10 Ideas to Help Your Company Thrive in the Era of Pay Transparency

March 19, 2023
Min Read
10 Ideas to Help Your Company Thrive in the Era of Pay Transparency

More states are passing pay transparency laws every year. Here are 10 tips for talent acquisition teams and compensation leaders to prepare for anything.

Key topics

With more states passing pay transparency laws, large numbers of talent acquisition and compensation leaders around the country are developing action plans to incorporate transparency in their companies. In the vanguard of this pay transparency juggernaut, Compa offers these recommendations on important factors to consider and steps to take.

1. Maintain and build trust with your current employees and candidates

The days of keeping secrets about compensation ranges are over. Employees today expect companies to be up front and open with them about your compensation philosophy, strategies, and plans. If you can’t communicate clearly how and why you decided on certain pay bands and benefits for different cohorts, you will likely not attract and retain talent going forward. Trust between employees and their employer about compensation is vital to productivity and satisfaction. Those who ignore this “trust” element may be seen as merely going through the motions and not sincerely committed to transparency. 

2. Define your compensation values and benefits

You’ll need to stay abreast of competitors’ compensation policies because it’s inevitable employees and candidates will inquire as to the reasons for differences, especially if your compensation bands are lower for similar jobs at other companies. Optimally, you’ll maintain a “drawer statement” that explains how your compensation philosophy differs from another company. For example, be prepared to outline your entire compensation framework from guaranteed salary, quarterly bonuses, spot bonuses, health benefits, and ancillary benefits that may not be apparent in a competitor’s published salaries alone. Like in math, show your work. Explain how you arrived at your salary bands and offers.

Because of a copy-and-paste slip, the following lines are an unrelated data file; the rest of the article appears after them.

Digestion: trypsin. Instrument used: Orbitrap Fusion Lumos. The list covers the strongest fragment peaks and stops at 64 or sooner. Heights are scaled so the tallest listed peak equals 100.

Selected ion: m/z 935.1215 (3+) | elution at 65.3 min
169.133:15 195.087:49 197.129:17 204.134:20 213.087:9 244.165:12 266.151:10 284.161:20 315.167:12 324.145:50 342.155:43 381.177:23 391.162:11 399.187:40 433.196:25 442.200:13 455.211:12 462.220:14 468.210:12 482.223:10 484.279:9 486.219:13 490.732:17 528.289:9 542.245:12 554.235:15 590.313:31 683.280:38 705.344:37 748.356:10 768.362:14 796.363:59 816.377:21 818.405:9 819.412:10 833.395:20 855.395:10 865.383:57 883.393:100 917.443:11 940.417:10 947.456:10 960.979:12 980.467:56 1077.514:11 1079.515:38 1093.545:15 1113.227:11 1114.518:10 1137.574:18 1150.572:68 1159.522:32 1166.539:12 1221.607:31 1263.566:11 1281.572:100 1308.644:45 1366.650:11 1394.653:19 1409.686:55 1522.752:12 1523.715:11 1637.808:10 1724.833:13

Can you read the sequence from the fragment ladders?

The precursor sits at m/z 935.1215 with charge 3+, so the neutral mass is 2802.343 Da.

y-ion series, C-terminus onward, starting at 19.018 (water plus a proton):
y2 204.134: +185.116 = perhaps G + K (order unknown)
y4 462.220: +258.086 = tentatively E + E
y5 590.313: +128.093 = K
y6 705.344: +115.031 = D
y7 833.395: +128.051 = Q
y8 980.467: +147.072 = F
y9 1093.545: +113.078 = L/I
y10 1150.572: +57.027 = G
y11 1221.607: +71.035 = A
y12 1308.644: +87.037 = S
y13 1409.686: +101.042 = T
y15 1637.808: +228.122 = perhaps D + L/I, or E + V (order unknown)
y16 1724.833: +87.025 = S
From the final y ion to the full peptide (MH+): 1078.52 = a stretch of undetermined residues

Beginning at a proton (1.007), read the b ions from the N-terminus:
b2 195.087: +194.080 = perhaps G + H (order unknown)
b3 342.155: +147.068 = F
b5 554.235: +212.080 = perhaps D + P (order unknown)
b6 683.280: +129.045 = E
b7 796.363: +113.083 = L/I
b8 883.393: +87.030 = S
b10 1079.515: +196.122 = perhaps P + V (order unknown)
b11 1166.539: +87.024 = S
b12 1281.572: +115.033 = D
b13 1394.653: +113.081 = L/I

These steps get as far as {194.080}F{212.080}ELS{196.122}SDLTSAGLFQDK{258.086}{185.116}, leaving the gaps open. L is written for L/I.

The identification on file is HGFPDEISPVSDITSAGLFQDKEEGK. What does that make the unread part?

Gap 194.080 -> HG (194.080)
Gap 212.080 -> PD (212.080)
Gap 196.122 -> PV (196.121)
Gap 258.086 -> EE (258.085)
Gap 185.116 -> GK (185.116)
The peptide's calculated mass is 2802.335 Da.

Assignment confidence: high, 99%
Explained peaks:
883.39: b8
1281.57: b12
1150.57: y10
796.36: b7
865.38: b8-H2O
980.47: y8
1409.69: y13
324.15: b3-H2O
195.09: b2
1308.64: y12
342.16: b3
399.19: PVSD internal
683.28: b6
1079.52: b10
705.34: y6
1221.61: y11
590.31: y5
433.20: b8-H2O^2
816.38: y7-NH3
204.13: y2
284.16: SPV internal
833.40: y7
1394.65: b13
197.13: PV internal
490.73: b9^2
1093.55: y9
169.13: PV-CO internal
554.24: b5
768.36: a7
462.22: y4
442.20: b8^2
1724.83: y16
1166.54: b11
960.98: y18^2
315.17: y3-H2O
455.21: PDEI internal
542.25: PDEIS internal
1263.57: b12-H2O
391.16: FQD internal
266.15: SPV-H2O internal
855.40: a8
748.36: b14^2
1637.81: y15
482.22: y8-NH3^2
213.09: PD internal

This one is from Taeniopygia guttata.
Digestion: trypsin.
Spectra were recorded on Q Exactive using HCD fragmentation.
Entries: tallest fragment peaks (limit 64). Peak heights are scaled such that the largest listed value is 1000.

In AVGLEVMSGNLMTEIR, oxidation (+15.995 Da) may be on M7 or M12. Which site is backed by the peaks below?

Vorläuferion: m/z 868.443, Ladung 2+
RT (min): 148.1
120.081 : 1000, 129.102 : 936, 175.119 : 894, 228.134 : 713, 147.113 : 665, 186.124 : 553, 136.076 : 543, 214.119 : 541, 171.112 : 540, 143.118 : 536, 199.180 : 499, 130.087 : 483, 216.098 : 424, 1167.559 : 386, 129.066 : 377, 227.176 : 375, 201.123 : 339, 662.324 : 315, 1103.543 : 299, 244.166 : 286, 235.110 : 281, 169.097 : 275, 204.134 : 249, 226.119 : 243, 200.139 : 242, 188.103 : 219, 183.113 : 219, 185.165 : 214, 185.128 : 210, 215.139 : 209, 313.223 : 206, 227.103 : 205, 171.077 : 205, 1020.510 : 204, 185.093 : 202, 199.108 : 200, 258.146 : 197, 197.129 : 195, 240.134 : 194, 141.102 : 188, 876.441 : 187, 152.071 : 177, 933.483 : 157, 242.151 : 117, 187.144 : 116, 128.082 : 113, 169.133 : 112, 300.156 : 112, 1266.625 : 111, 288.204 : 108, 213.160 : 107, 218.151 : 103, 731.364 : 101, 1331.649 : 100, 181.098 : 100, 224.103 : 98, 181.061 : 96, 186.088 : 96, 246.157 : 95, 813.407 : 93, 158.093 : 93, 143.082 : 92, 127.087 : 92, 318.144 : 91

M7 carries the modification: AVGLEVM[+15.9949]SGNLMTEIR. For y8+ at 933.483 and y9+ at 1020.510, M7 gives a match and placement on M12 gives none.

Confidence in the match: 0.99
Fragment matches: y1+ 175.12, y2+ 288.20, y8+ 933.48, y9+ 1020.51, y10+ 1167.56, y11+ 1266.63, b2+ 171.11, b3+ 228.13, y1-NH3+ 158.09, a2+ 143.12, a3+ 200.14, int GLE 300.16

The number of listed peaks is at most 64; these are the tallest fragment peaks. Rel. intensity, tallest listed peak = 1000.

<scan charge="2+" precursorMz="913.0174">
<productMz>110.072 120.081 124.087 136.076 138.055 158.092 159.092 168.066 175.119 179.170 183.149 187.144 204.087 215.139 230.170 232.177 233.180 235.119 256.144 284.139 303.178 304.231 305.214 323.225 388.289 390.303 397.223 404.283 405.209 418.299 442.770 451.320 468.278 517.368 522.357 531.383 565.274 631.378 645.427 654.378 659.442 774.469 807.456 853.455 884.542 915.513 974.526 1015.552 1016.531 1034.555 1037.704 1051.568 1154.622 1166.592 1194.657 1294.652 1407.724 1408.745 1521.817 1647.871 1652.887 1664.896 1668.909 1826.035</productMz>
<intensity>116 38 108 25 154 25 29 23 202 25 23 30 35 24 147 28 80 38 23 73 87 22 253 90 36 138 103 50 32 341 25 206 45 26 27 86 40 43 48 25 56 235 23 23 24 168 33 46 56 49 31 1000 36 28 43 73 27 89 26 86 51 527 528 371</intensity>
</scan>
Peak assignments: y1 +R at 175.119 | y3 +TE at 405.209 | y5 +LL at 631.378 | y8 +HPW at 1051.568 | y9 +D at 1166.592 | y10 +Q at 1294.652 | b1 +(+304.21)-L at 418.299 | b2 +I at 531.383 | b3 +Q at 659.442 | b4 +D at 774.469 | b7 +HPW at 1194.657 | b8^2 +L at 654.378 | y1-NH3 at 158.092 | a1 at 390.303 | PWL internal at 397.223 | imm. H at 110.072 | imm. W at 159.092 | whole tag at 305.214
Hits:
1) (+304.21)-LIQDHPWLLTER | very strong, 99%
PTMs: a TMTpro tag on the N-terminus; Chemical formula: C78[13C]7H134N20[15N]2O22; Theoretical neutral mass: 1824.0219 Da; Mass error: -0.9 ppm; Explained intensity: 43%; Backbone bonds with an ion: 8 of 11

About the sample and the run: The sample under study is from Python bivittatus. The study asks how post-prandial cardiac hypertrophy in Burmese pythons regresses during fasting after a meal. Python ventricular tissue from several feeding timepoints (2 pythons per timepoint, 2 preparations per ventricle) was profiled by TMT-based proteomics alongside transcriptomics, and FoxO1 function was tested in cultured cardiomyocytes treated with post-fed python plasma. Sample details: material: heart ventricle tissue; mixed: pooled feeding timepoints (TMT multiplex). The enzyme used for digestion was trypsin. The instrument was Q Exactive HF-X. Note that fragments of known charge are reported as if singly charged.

3. Be your own best marketer! Make this an opportunity to sell your own company

Much like there’s a social contract between the government and its citizens, there’s a similar contract between an employer and its employees. The more transparent your people leaders and line directors are in speaking with employees and direct reports, the more likely you’ll be to keep talented employees fully engaged, largely satisfied, and away from job boards in search of new opportunities. Communicate early and often. Continuously reinforce the benefits of working at your company and root out reasons that may lead to employee attrition. 

4. Complete pay parity and pay equity analyses

Hungry for hard to hire talent, fast growing companies often pay people with similar skills and jobs differently. Pay transparency laws will force companies to address these gaps but many companies are ill-prepared to conduct a comprehensive pay analysis to get started. Any good analysis will:

  • Identify where pay gaps exist among different cohorts performing similar jobs;
  • Determine why these pay gaps exist and whether they can be justified; and
  • Lead to an implementation plan using objective, up to date compensation data to close gaps and communicate action steps to employees.

5. Determine how best to interpret legislation